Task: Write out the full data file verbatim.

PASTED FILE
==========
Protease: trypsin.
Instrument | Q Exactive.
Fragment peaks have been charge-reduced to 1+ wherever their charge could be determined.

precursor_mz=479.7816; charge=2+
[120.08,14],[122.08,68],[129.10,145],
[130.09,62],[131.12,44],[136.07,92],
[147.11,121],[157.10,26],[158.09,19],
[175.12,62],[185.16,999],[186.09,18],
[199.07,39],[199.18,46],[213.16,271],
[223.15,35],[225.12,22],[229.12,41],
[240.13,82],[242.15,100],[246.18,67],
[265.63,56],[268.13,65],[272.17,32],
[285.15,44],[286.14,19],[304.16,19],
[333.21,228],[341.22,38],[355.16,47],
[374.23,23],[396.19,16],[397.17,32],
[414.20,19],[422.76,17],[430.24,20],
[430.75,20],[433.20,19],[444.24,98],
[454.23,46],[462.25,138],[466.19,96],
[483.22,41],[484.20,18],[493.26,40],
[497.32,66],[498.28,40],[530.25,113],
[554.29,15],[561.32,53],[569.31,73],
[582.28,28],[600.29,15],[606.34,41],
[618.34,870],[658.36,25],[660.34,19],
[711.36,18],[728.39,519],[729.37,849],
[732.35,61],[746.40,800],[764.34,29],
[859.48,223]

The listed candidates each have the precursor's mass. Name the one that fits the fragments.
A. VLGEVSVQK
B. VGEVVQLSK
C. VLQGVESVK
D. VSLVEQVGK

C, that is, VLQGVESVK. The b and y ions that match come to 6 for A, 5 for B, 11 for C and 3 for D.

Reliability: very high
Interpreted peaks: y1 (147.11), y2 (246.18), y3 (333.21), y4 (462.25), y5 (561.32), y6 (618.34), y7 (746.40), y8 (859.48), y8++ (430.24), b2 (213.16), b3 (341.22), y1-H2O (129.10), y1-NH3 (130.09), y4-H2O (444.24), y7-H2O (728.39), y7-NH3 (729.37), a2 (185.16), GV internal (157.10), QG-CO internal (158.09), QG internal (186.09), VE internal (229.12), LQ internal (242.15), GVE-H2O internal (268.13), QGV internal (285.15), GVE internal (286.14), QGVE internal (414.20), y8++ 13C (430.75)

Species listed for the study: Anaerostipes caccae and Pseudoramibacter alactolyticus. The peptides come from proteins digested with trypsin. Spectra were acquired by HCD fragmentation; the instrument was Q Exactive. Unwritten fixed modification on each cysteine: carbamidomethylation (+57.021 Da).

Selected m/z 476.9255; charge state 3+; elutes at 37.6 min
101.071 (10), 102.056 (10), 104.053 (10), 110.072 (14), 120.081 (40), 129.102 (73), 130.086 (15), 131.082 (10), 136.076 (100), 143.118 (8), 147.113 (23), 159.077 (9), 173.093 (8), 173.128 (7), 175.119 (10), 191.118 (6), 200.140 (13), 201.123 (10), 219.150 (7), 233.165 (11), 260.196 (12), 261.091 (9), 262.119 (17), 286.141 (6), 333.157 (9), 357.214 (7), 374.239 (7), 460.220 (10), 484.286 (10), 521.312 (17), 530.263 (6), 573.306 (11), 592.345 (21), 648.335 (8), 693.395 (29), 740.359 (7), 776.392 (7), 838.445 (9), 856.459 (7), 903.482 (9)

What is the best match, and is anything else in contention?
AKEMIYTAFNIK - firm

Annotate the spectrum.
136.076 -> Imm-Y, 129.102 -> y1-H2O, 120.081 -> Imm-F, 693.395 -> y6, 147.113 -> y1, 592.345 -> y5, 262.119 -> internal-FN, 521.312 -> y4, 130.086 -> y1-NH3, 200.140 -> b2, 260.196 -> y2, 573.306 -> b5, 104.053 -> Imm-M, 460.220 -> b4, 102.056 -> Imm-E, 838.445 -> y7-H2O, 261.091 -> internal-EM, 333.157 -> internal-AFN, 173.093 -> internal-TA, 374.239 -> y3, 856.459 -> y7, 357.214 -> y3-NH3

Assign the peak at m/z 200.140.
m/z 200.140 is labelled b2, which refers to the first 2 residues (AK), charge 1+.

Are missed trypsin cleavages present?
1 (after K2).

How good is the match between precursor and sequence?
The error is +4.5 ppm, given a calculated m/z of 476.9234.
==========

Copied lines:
Protease: trypsin.
Instrument | Q Exactive.
Fragment peaks have been charge-reduced to 1+ wherever their charge could be determined.

precursor_mz=479.7816; charge=2+
[120.08,14],[122.08,68],[129.10,145],
[130.09,62],[131.12,44],[136.07,92],
[147.11,121],[157.10,26],[158.09,19],
[175.12,62],[185.16,999],[186.09,18],
[199.07,39],[199.18,46],[213.16,271],
[223.15,35],[225.12,22],[229.12,41],
[240.13,82],[242.15,100],[246.18,67],
[265.63,56],[268.13,65],[272.17,32],
[285.15,44],[286.14,19],[304.16,19],
[333.21,228],[341.22,38],[355.16,47],
[374.23,23],[396.19,16],[397.17,32],
[414.20,19],[422.76,17],[430.24,20],
[430.75,20],[433.20,19],[444.24,98],
[454.23,46],[462.25,138],[466.19,96],
[483.22,41],[484.20,18],[493.26,40],
[497.32,66],[498.28,40],[530.25,113],
[554.29,15],[561.32,53],[569.31,73],
[582.28,28],[600.29,15],[606.34,41],
[618.34,870],[658.36,25],[660.34,19],
[711.36,18],[728.39,519],[729.37,849],
[732.35,61],[746.40,800],[764.34,29],
[859.48,223]

The listed candidates each have the precursor's mass. Name the one that fits the fragments.
A. VLGEVSVQK
B. VGEVVQLSK
C. VLQGVESVK
D. VSLVEQVGK

C, that is, VLQGVESVK. The b and y ions that match come to 6 for A, 5 for B, 11 for C and 3 for D.

Reliability: very high
Interpreted peaks: y1 (147.11), y2 (246.18), y3 (333.21), y4 (462.25), y5 (561.32), y6 (618.34), y7 (746.40), y8 (859.48), y8++ (430.24), b2 (213.16), b3 (341.22), y1-H2O (129.10), y1-NH3 (130.09), y4-H2O (444.24), y7-H2O (728.39), y7-NH3 (729.37), a2 (185.16), GV internal (157.10), QG-CO internal (158.09), QG internal (186.09), VE internal (229.12), LQ internal (242.15), GVE-H2O internal (268.13), QGV internal (285.15), GVE internal (286.14), QGVE internal (414.20), y8++ 13C (430.75)

Species listed for the study: Anaerostipes caccae and Pseudoramibacter alactolyticus. The peptides come from proteins digested with trypsin. Spectra were acquired by HCD fragmentation; the instrument was Q Exactive. Unwritten fixed modification on each cysteine: carbamidomethylation (+57.021 Da).

Selected m/z 476.9255; charge state 3+; elutes at 37.6 min
101.071 (10), 102.056 (10), 104.053 (10), 110.072 (14), 120.081 (40), 129.102 (73), 130.086 (15), 131.082 (10), 136.076 (100), 143.118 (8), 147.113 (23), 159.077 (9), 173.093 (8), 173.128 (7), 175.119 (10), 191.118 (6), 200.140 (13), 201.123 (10), 219.150 (7), 233.165 (11), 260.196 (12), 261.091 (9), 262.119 (17), 286.141 (6), 333.157 (9), 357.214 (7), 374.239 (7), 460.220 (10), 484.286 (10), 521.312 (17), 530.263 (6), 573.306 (11), 592.345 (21), 648.335 (8), 693.395 (29), 740.359 (7), 776.392 (7), 838.445 (9), 856.459 (7), 903.482 (9)

What is the best match, and is anything else in contention?
AKEMIYTAFNIK - firm

Annotate the spectrum.
136.076 -> Imm-Y, 129.102 -> y1-H2O, 120.081 -> Imm-F, 693.395 -> y6, 147.113 -> y1, 592.345 -> y5, 262.119 -> internal-FN, 521.312 -> y4, 130.086 -> y1-NH3, 200.140 -> b2, 260.196 -> y2, 573.306 -> b5, 104.053 -> Imm-M, 460.220 -> b4, 102.056 -> Imm-E, 838.445 -> y7-H2O, 261.091 -> internal-EM, 333.157 -> internal-AFN, 173.093 -> internal-TA, 374.239 -> y3, 856.459 -> y7, 357.214 -> y3-NH3

Assign the peak at m/z 200.140.
m/z 200.140 is labelled b2, which refers to the first 2 residues (AK), charge 1+.

Are missed trypsin cleavages present?
1 (after K2).

How good is the match between precursor and sequence?
The error is +4.5 ppm, given a calculated m/z of 476.9234.